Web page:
Thu, Oct 04, 2018 - Page 3 News List

NCC requires details of CNS plans

By Shelley Shan  /  Staff reporter

The National Communications Commission (NCC) yesterday asked the investment team acquiring China Network Systems (CNS) to provide more specific information on how it plans to manage the nation’s largest multiple-system operator if the deal is approved.

CNS has about 1.22 million cable service subscribers across the nation.

An investment team led by KHL Capital chairman Gary Kuo (郭冠群) earlier this year signed a deal with the MBK Partners, CNS’ largest shareholder, to purchase its shares, which were worth NT$51.5 billion (US$1.68 billion at the current exchange rate).

Two of the investment team’s largest shareholders are investment firms affiliated with the Y.L. Lin Hung Tai Education Foundation, which is owned by the Hung Tai Group, a real-estate developer.

The acquisition requires the approval of the Investment Commission, the NCC and other relevant government agencies.

This would be the fourth time that MBK Partners has tried to sell CNS.

To review the case, the commission said that it has consulted experts and hosted a public hearing, as well as an administrative hearing.

NCC commissioners conducted a preliminary review of all the information regarding the deal in the commission’s weekly meeting yesterday, NCC spokesperson Wong Po-tsung (翁柏宗) said, adding that they found that some of the promises made by the buyer were not stated in specific terms.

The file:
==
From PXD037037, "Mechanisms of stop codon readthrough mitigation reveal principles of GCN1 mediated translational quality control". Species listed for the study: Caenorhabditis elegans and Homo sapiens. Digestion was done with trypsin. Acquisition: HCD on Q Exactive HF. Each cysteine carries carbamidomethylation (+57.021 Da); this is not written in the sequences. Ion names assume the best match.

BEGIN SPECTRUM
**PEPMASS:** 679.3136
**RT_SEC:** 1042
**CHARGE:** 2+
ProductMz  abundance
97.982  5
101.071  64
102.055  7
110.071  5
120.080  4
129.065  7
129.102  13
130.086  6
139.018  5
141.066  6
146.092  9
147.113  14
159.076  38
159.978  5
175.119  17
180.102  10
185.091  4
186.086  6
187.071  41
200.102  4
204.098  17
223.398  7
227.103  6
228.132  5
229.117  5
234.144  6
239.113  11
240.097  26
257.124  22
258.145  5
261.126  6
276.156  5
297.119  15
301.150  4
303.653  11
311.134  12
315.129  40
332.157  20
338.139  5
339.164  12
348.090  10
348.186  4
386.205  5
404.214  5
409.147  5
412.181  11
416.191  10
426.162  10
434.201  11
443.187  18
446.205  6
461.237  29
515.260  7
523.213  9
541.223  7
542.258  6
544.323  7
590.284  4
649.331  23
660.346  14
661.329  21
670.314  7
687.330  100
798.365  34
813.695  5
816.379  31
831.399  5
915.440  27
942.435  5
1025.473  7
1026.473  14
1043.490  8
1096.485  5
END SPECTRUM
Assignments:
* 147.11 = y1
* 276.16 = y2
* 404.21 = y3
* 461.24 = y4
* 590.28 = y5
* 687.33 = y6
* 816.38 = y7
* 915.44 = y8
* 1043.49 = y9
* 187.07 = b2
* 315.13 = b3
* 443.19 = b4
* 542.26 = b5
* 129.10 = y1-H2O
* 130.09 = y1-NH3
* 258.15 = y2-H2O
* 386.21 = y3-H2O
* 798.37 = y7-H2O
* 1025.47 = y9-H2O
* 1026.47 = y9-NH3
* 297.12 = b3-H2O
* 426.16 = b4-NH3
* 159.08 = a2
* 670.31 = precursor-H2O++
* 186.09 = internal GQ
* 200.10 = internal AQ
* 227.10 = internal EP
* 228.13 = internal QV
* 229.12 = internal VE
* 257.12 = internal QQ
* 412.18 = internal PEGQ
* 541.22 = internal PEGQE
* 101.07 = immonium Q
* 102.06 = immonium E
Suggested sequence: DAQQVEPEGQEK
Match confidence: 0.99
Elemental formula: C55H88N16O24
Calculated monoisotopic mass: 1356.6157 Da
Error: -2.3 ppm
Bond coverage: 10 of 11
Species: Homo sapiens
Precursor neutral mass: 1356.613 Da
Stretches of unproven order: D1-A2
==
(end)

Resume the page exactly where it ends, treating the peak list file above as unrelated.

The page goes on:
“For example, the investment team said that it plans to raise capital expenditure by 20 to 25 percent annually. It also said that it would start offering a broadband Internet service at 1 gigabits per second and reduce the number of subscribers that each fiber optic node serves in the cable network to below 200 within one year of the transaction being approved. It further stated it has a plan to establish a CNS college,” Wong said.

Although the investment team intended to show goodwill by making these promises, Wong said that the commissioners want to see more details on how it plans to make good on them.

Besides requesting the buyer to put those details down on paper, the investment team would be asked to answer questions directly from the commissioners once the NCC begins an substantive examination of the deal.

Regarding the foundation’s role in the deal, Wong said that the two investment firms affiliated with the foundation were formed before the foundation was established, and they donated their shares to the foundation’s public trust fund when they were established in 2009 and 2015.

The commission had yet to confirm whether this contravene regulations, Wong said.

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